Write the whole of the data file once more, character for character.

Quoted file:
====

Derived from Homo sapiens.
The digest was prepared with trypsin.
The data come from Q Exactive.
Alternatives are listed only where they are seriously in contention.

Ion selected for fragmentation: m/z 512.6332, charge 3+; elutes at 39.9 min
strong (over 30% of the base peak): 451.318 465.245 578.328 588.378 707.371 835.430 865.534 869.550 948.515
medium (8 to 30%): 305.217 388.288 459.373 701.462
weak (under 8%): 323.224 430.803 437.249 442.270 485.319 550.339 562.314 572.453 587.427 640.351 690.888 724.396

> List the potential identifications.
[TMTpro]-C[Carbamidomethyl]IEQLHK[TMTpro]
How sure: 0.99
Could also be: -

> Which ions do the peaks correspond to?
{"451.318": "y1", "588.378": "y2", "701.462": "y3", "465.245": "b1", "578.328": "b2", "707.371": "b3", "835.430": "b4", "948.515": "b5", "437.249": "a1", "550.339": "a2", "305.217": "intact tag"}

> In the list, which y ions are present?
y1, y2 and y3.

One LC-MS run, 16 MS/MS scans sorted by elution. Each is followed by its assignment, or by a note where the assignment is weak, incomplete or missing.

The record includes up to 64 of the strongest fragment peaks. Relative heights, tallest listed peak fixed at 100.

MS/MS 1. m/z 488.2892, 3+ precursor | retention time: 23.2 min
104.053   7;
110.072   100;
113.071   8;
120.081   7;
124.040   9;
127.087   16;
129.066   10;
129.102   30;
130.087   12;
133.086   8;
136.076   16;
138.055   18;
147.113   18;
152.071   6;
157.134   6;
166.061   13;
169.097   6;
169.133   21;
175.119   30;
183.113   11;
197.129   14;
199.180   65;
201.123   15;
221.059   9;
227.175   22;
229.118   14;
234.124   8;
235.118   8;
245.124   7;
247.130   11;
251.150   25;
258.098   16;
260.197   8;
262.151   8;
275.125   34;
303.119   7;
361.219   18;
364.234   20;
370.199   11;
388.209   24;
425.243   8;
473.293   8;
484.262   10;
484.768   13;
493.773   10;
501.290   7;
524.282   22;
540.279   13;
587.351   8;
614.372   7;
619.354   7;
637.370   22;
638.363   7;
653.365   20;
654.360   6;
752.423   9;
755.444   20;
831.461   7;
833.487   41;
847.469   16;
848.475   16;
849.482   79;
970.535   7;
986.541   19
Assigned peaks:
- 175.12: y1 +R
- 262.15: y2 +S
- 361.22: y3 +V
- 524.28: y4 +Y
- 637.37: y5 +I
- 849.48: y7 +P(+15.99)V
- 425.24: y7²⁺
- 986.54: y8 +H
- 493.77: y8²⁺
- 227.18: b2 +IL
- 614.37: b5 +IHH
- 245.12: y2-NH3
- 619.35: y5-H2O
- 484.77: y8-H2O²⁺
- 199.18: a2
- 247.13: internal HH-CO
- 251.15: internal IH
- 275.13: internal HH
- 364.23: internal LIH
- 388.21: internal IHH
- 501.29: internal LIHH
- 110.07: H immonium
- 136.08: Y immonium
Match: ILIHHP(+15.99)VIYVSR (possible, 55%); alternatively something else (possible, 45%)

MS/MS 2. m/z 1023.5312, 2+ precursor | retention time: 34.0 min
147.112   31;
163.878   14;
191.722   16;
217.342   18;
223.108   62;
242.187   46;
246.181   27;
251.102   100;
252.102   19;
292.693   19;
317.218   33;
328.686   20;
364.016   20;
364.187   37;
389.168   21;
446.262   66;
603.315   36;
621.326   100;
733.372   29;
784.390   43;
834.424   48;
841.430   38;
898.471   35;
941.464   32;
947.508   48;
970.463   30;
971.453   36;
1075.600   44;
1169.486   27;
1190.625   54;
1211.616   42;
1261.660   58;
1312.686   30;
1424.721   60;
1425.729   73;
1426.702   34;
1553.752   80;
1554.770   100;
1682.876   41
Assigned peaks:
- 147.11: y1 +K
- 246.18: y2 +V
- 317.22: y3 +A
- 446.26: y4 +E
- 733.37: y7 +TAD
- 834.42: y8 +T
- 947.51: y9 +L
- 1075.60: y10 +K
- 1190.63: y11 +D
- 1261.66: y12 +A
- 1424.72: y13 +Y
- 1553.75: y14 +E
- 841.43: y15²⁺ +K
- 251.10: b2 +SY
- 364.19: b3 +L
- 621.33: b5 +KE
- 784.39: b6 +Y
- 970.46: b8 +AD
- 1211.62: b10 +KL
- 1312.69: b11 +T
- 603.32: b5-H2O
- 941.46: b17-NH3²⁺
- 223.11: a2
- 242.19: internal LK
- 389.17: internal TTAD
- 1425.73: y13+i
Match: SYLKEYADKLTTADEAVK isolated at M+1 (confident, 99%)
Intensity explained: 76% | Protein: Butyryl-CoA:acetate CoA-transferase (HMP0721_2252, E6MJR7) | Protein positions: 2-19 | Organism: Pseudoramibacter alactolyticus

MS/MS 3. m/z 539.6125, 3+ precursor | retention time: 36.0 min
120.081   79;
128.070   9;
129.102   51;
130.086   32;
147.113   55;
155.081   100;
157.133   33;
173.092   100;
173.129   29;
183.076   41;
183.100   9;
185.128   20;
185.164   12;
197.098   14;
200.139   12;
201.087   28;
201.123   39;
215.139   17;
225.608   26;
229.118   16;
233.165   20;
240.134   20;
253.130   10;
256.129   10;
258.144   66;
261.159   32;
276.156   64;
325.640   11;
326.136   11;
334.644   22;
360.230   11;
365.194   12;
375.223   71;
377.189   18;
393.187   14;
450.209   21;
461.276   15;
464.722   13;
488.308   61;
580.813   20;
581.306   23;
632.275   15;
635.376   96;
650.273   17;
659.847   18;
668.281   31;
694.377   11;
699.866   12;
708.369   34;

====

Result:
Derived from Homo sapiens.
The digest was prepared with trypsin.
The data come from Q Exactive.
Alternatives are listed only where they are seriously in contention.

Ion selected for fragmentation: m/z 512.6332, charge 3+; elutes at 39.9 min
strong (over 30% of the base peak): 451.318 465.245 578.328 588.378 707.371 835.430 865.534 869.550 948.515
medium (8 to 30%): 305.217 388.288 459.373 701.462
weak (under 8%): 323.224 430.803 437.249 442.270 485.319 550.339 562.314 572.453 587.427 640.351 690.888 724.396

> List the potential identifications.
[TMTpro]-C[Carbamidomethyl]IEQLHK[TMTpro]
How sure: 0.99
Could also be: -

> Which ions do the peaks correspond to?
{"451.318": "y1", "588.378": "y2", "701.462": "y3", "465.245": "b1", "578.328": "b2", "707.371": "b3", "835.430": "b4", "948.515": "b5", "437.249": "a1", "550.339": "a2", "305.217": "intact tag"}

> In the list, which y ions are present?
y1, y2 and y3.

One LC-MS run, 16 MS/MS scans sorted by elution. Each is followed by its assignment, or by a note where the assignment is weak, incomplete or missing.

The record includes up to 64 of the strongest fragment peaks. Relative heights, tallest listed peak fixed at 100.

MS/MS 1. m/z 488.2892, 3+ precursor | retention time: 23.2 min
104.053   7;
110.072   100;
113.071   8;
120.081   7;
124.040   9;
127.087   16;
129.066   10;
129.102   30;
130.087   12;
133.086   8;
136.076   16;
138.055   18;
147.113   18;
152.071   6;
157.134   6;
166.061   13;
169.097   6;
169.133   21;
175.119   30;
183.113   11;
197.129   14;
199.180   65;
201.123   15;
221.059   9;
227.175   22;
229.118   14;
234.124   8;
235.118   8;
245.124   7;
247.130   11;
251.150   25;
258.098   16;
260.197   8;
262.151   8;
275.125   34;
303.119   7;
361.219   18;
364.234   20;
370.199   11;
388.209   24;
425.243   8;
473.293   8;
484.262   10;
484.768   13;
493.773   10;
501.290   7;
524.282   22;
540.279   13;
587.351   8;
614.372   7;
619.354   7;
637.370   22;
638.363   7;
653.365   20;
654.360   6;
752.423   9;
755.444   20;
831.461   7;
833.487   41;
847.469   16;
848.475   16;
849.482   79;
970.535   7;
986.541   19
Assigned peaks:
- 175.12: y1 +R
- 262.15: y2 +S
- 361.22: y3 +V
- 524.28: y4 +Y
- 637.37: y5 +I
- 849.48: y7 +P(+15.99)V
- 425.24: y7²⁺
- 986.54: y8 +H
- 493.77: y8²⁺
- 227.18: b2 +IL
- 614.37: b5 +IHH
- 245.12: y2-NH3
- 619.35: y5-H2O
- 484.77: y8-H2O²⁺
- 199.18: a2
- 247.13: internal HH-CO
- 251.15: internal IH
- 275.13: internal HH
- 364.23: internal LIH
- 388.21: internal IHH
- 501.29: internal LIHH
- 110.07: H immonium
- 136.08: Y immonium
Match: ILIHHP(+15.99)VIYVSR (possible, 55%); alternatively something else (possible, 45%)

MS/MS 2. m/z 1023.5312, 2+ precursor | retention time: 34.0 min
147.112   31;
163.878   14;
191.722   16;
217.342   18;
223.108   62;
242.187   46;
246.181   27;
251.102   100;
252.102   19;
292.693   19;
317.218   33;
328.686   20;
364.016   20;
364.187   37;
389.168   21;
446.262   66;
603.315   36;
621.326   100;
733.372   29;
784.390   43;
834.424   48;
841.430   38;
898.471   35;
941.464   32;
947.508   48;
970.463   30;
971.453   36;
1075.600   44;
1169.486   27;
1190.625   54;
1211.616   42;
1261.660   58;
1312.686   30;
1424.721   60;
1425.729   73;
1426.702   34;
1553.752   80;
1554.770   100;
1682.876   41
Assigned peaks:
- 147.11: y1 +K
- 246.18: y2 +V
- 317.22: y3 +A
- 446.26: y4 +E
- 733.37: y7 +TAD
- 834.42: y8 +T
- 947.51: y9 +L
- 1075.60: y10 +K
- 1190.63: y11 +D
- 1261.66: y12 +A
- 1424.72: y13 +Y
- 1553.75: y14 +E
- 841.43: y15²⁺ +K
- 251.10: b2 +SY
- 364.19: b3 +L
- 621.33: b5 +KE
- 784.39: b6 +Y
- 970.46: b8 +AD
- 1211.62: b10 +KL
- 1312.69: b11 +T
- 603.32: b5-H2O
- 941.46: b17-NH3²⁺
- 223.11: a2
- 242.19: internal LK
- 389.17: internal TTAD
- 1425.73: y13+i
Match: SYLKEYADKLTTADEAVK isolated at M+1 (confident, 99%)
Intensity explained: 76% | Protein: Butyryl-CoA:acetate CoA-transferase (HMP0721_2252, E6MJR7) | Protein positions: 2-19 | Organism: Pseudoramibacter alactolyticus

MS/MS 3. m/z 539.6125, 3+ precursor | retention time: 36.0 min
120.081   79;
128.070   9;
129.102   51;
130.086   32;
147.113   55;
155.081   100;
157.133   33;
173.092   100;
173.129   29;
183.076   41;
183.100   9;
185.128   20;
185.164   12;
197.098   14;
200.139   12;
201.087   28;
201.123   39;
215.139   17;
225.608   26;
229.118   16;
233.165   20;
240.134   20;
253.130   10;
256.129   10;
258.144   66;
261.159   32;
276.156   64;
325.640   11;
326.136   11;
334.644   22;
360.230   11;
365.194   12;
375.223   71;
377.189   18;
393.187   14;
450.209   21;
461.276   15;
464.722   13;
488.308   61;
580.813   20;
581.306   23;
632.275   15;
635.376   96;
650.273   17;
659.847   18;
668.281   31;
694.377   11;
699.866   12;
708.369   34;